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    December 2017

    Arbitration or Litigation for Resolving Employment Disputes at Independent Schools?

    Arbitration or litigation – which approach should your school use? Over the last several years, many independent schools have chosen to arbitrate employment disputes. Specifically, schools are conditioning employment on the acceptance of contracts that include a mandatory arbitration clause, requiring arbitration to resolve conflicts. While arbitration may seem to save institutions significant time and money, this is not always true. 

    For example, in a recent United Educators (UE) claim, a California school terminated an instructor for insubordination. The instructor had signed an employment contract requiring arbitration. After his termination, the instructor filed a complaint seeking arbitration, alleging whistleblower retaliation based on workplace safety complaints he made, as well as age and disability discrimination and harassment.  Despite objections from the school, the arbitrator permitted a lengthy discovery process involving depositions of more than 30 witnesses and complex document requests. After an 18-day hearing--which was originally scheduled to last ten days--the arbitrator ruled in favor of the school.  This win cost the school more than $1.3 million in defense fees, including arbitrator fees, for which the school was solely responsible.

      

    Costs of Arbitration 

    This claim was not unusual. UE has handled several independent school claims where defense costs for arbitrating employment disputes soared into the high six-figure range.  As in the above example, today most employment-related arbitration proceedings closely resemble litigation both in terms of discovery and motion practice, leaving little savings in time or cost.  

    When determining whether mandatory arbitration is a good choice for your school, discuss these considerations with legal counsel:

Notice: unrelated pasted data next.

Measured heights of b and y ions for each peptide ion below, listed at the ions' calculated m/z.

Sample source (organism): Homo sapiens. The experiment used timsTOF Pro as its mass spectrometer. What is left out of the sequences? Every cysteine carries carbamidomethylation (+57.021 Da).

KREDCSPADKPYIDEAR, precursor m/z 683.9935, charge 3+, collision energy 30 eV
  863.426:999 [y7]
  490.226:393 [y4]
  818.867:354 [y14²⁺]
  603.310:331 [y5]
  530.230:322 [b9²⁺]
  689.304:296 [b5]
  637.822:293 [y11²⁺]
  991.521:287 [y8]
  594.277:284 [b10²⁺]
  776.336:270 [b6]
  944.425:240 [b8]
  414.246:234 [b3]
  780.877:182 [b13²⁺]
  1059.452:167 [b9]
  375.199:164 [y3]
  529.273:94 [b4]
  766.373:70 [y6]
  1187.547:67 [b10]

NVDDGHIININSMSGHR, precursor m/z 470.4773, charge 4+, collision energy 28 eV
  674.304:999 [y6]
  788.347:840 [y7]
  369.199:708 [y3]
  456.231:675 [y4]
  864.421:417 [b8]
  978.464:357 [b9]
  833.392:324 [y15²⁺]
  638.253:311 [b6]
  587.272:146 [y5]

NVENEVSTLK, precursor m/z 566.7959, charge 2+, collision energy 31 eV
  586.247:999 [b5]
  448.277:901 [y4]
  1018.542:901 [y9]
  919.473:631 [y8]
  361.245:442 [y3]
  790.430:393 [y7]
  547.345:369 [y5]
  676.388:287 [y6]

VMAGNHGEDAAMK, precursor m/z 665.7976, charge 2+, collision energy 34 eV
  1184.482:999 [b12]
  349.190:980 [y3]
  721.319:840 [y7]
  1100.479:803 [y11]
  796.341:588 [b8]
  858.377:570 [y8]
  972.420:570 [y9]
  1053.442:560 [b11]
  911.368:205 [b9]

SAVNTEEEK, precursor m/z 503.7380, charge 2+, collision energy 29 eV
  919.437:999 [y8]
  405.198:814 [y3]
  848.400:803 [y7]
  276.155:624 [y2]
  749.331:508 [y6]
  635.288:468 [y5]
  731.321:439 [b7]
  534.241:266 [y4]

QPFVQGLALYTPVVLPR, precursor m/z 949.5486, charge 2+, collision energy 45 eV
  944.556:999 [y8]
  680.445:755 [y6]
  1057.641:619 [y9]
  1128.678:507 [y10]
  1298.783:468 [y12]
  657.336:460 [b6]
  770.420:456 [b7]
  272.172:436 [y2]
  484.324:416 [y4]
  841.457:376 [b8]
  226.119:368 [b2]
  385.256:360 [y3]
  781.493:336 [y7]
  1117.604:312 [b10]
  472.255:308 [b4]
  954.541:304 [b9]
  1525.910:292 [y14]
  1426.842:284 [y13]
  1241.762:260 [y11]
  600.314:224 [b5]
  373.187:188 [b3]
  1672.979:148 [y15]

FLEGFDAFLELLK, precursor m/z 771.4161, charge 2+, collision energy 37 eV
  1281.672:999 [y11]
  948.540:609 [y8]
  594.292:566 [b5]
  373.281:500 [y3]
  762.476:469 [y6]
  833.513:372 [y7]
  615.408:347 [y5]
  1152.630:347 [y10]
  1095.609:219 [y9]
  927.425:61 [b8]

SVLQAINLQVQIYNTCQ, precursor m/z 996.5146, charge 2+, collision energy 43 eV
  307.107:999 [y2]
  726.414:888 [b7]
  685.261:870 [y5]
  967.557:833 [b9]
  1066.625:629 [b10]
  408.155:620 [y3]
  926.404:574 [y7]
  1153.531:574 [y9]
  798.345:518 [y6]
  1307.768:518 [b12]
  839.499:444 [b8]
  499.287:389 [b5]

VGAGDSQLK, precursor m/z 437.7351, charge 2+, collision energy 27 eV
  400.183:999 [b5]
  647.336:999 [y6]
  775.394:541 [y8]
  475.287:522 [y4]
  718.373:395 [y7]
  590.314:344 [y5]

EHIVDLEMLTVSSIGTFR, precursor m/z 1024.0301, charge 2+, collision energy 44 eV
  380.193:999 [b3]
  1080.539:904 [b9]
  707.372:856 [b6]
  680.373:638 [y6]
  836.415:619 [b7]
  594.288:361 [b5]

• Appeals – Arbitration offers limited appellate rights. Arbitrations are governed by the Federal Arbitration Act (FAA), which severely narrows the circumstances under which the review of an award will be granted. Under the FAA, even a mistake of law is not a sufficient ground for review.     
    • Dismissal – Due to recent changes in federal pleading standards, some courts are increasingly dismissing employment complaints at the outset. However, arbitrators are more reluctant to dismiss complaints due to the limited appeal rights available to a complainant.
    • Jurisdiction – The jurisdiction in which your school is located will largely influence whether mandatory arbitration is a favorable alternative. Know whether recent local court decisions support dismissal of claims by motion, since this may make litigation preferable.
    • Time to Trial – Discuss the length of time it generally takes to get to trial in your jurisdiction.  Certain courts steer cases through the litigation process relatively quickly while other courts have a backlog of cases which proceed slowly due to strained administrative resources. If you are in a jurisdiction where the latter is true, arbitration may be a better alternative. 
    • Enforceability – Understand any limitations your local courts have placed on the arbitration process. For example, California courts have placed restrictions on arbitration clauses, forcing employers to litigate cases at a greater expense than arbitration.  Other courts have also addressed language contained in arbitration agreements which render them unenforceable.  

    If your school elects mandatory arbitration as the method to resolve employment disputes, ensure your counsel stays abreast of the changes to the laws regarding arbitration, and routinely reviews your institution’s mandatory arbitration agreements for enforceability. 

    In jurisdictions where the law is settled on an employment issue and arbitration clauses are generally enforced, or where the resolution of cases are significantly delayed due to congested courts, arbitration may be the best option. Consult with legal counsel to determine the best alternative for resolving inevitable employment disputes at your institution.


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